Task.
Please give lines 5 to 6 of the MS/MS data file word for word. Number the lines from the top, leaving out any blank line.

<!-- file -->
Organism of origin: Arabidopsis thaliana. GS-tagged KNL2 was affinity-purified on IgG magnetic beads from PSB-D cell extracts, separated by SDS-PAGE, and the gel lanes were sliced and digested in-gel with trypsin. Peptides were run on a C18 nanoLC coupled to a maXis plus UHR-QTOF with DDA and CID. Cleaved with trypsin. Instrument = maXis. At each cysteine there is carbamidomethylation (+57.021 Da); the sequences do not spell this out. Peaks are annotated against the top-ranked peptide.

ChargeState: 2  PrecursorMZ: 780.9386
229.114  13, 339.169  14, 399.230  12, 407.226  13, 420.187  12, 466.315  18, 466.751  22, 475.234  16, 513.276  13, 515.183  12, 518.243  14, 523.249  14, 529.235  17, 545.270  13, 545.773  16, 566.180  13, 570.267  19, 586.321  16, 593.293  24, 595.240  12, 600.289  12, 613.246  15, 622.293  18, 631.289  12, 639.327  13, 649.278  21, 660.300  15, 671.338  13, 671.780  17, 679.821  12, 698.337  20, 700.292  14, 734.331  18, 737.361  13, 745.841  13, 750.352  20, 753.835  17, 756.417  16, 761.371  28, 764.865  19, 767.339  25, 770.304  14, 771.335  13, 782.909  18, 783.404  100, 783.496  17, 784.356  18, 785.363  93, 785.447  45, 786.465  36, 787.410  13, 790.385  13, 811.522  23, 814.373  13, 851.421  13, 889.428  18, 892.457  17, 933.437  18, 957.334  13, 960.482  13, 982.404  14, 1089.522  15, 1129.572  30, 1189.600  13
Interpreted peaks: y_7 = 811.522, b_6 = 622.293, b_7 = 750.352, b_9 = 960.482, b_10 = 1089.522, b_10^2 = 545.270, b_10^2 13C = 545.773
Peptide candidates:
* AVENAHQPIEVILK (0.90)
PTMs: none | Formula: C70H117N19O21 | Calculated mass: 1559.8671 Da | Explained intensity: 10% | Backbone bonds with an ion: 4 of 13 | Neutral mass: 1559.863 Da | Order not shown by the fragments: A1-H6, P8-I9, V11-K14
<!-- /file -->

Peptide candidates:
* AVENAHQPIEVILK (0.90)